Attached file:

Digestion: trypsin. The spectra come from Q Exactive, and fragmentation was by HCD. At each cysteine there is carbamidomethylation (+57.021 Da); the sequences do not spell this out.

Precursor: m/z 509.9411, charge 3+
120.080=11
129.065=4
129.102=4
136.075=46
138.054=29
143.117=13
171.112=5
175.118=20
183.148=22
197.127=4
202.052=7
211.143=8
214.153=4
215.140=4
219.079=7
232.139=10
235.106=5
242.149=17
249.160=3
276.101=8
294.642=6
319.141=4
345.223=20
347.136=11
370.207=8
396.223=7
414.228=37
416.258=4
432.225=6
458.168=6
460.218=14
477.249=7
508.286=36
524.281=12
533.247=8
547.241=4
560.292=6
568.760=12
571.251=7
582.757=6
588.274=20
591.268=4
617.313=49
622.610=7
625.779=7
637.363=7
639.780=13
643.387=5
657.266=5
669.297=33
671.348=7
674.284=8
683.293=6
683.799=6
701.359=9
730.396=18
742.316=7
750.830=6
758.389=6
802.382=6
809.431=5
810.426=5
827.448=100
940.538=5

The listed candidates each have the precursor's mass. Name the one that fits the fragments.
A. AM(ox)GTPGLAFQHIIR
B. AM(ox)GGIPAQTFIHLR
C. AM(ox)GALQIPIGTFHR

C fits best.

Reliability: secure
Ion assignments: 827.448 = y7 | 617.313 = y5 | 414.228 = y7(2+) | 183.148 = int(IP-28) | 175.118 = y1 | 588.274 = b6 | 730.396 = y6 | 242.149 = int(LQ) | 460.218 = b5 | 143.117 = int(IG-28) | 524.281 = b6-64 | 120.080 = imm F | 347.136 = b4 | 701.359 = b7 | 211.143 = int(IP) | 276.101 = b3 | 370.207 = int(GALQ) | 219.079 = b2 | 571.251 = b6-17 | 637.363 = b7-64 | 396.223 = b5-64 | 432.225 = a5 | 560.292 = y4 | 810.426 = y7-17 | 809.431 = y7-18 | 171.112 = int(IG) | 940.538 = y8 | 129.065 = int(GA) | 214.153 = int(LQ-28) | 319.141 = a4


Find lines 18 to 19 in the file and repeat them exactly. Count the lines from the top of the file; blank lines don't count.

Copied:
232.139=10
235.106=5